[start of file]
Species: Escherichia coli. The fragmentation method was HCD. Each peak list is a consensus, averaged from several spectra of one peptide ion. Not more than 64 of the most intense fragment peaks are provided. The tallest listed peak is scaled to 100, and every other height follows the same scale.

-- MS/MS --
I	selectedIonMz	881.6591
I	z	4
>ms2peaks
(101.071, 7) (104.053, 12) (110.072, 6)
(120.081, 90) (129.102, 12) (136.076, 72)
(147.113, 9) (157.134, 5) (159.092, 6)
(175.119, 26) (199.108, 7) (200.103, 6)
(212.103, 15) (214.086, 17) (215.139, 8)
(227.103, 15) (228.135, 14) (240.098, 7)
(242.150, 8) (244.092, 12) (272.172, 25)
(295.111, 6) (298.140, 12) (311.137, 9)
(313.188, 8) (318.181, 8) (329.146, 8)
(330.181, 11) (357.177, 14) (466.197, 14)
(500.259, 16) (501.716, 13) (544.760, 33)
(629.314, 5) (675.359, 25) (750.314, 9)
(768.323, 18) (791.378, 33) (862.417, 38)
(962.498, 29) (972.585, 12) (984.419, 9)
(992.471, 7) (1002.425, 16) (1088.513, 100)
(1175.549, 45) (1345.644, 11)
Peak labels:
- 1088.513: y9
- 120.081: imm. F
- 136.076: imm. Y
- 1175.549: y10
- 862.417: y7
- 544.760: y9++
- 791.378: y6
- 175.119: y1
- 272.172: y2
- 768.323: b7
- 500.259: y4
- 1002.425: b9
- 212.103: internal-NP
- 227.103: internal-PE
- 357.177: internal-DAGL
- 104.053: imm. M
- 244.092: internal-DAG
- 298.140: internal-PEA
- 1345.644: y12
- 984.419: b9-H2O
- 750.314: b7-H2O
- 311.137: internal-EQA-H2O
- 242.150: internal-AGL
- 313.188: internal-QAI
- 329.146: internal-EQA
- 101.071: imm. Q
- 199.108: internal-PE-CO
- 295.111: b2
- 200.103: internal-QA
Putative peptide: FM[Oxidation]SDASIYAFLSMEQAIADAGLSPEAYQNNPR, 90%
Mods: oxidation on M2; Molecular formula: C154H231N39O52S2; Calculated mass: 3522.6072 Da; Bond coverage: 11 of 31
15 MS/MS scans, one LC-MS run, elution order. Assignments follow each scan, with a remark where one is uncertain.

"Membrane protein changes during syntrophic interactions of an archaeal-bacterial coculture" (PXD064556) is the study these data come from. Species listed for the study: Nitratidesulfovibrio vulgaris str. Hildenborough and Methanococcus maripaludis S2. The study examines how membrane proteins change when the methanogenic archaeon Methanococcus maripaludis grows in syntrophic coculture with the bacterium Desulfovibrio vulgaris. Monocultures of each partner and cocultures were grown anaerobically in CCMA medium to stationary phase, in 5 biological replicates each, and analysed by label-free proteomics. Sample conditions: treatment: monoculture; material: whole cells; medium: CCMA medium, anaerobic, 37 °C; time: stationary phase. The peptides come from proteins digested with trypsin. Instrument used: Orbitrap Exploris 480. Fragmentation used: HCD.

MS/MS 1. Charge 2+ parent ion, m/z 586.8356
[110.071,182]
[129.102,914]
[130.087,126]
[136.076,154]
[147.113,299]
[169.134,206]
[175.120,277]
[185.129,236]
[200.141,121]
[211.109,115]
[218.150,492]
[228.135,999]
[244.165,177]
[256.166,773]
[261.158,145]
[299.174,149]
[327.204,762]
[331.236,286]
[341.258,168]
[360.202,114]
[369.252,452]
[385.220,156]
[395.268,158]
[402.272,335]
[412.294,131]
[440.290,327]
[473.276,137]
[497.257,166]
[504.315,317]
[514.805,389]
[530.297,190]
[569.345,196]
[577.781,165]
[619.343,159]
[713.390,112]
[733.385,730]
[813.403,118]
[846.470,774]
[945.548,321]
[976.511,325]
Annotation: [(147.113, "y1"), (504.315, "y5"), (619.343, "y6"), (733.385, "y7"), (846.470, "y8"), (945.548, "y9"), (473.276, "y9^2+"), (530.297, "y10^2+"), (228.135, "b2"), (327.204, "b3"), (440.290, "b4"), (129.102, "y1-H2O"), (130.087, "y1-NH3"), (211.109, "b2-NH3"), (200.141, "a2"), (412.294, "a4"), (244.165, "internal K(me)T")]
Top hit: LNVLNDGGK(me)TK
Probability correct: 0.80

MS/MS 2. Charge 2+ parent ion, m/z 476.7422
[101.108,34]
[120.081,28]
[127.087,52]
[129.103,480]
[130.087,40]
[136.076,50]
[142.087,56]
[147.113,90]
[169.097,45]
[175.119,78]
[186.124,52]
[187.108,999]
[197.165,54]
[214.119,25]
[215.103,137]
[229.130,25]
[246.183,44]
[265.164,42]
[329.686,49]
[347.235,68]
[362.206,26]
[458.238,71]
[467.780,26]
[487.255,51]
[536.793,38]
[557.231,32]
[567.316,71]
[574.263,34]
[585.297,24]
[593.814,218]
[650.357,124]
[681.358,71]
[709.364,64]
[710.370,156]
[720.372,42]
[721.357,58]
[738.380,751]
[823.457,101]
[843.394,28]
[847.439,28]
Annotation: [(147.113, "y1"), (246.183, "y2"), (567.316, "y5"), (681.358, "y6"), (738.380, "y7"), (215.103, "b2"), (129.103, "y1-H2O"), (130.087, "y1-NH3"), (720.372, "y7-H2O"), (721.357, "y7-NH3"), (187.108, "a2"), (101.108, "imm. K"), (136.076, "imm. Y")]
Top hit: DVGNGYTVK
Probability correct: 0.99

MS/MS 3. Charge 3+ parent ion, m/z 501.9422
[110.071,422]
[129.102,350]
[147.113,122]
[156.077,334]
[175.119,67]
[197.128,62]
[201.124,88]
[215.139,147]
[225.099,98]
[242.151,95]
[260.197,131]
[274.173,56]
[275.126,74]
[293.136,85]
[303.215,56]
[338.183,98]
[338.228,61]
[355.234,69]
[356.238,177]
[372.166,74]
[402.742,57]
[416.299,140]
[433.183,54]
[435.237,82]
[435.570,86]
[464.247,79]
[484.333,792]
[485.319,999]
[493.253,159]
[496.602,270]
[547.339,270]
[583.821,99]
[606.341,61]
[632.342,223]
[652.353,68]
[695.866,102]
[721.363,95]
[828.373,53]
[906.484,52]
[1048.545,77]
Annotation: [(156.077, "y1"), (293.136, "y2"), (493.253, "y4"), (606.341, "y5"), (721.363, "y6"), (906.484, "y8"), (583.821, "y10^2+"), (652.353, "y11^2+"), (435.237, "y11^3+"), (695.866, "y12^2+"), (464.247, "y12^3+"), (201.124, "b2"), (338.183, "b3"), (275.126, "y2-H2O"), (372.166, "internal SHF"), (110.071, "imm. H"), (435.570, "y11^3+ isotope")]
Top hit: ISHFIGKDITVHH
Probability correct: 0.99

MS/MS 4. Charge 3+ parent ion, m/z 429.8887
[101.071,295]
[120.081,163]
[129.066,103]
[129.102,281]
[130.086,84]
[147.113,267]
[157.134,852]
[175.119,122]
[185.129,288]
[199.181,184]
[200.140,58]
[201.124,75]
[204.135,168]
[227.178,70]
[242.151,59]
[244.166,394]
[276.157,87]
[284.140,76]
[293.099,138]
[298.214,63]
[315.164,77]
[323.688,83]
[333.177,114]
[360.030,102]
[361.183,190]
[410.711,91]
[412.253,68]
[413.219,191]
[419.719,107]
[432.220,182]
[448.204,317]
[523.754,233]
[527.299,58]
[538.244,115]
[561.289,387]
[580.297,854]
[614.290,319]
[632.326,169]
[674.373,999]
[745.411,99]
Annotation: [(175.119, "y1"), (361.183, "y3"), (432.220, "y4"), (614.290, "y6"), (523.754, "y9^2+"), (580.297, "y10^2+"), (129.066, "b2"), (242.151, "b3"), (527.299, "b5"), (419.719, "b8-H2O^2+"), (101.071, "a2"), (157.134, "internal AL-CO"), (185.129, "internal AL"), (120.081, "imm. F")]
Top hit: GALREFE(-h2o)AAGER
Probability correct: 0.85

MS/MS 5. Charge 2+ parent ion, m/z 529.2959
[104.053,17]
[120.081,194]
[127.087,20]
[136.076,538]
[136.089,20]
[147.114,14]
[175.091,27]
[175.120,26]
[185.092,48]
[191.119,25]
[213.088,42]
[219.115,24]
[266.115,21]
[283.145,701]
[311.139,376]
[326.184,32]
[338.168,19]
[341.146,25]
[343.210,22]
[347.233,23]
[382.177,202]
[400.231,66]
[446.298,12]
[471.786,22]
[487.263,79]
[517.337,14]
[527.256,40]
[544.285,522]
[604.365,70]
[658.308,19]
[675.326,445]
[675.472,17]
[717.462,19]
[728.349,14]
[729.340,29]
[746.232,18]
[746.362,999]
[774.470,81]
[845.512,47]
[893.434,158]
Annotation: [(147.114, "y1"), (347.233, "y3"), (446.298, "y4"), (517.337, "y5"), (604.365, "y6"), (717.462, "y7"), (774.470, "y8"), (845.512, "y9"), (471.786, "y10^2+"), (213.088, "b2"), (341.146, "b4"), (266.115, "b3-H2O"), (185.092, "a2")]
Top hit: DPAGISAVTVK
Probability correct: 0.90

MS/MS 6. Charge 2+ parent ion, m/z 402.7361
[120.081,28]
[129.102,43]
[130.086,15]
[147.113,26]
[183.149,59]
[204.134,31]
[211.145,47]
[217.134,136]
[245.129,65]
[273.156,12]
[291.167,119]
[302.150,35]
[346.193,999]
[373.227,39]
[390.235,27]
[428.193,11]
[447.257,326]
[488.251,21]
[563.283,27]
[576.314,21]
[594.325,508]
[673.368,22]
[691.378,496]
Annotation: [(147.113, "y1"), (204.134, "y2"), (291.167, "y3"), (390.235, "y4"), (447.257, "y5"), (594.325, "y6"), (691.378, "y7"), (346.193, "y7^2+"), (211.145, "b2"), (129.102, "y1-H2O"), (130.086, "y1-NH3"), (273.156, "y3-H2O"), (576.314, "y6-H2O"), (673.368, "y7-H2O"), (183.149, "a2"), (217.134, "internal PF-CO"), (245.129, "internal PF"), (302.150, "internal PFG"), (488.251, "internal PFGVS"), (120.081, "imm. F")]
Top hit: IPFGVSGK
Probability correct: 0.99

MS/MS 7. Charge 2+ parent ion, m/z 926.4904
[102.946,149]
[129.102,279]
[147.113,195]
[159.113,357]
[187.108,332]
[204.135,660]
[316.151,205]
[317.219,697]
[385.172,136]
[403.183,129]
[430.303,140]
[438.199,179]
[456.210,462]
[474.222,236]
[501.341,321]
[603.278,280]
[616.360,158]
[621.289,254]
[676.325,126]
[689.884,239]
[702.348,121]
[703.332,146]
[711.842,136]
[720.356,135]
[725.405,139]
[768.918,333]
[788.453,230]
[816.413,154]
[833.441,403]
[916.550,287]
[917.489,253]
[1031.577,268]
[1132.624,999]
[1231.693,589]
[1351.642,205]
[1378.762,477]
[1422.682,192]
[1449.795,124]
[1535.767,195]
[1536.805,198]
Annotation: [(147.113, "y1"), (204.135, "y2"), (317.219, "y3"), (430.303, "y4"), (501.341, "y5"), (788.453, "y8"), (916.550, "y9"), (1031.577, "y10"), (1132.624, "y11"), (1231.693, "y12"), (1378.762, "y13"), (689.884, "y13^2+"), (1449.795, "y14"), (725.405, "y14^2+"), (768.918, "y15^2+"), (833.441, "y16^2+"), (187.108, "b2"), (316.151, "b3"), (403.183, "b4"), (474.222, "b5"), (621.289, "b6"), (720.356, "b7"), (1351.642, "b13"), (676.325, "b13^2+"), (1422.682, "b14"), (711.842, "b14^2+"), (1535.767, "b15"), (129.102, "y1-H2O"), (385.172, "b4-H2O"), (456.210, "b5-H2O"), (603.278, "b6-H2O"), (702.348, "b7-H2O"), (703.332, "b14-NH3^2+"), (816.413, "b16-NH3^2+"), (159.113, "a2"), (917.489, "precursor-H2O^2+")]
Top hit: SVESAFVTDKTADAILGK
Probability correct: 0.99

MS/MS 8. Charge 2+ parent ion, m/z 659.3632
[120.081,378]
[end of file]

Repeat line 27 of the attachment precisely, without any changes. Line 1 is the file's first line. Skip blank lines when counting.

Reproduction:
- 862.417: y7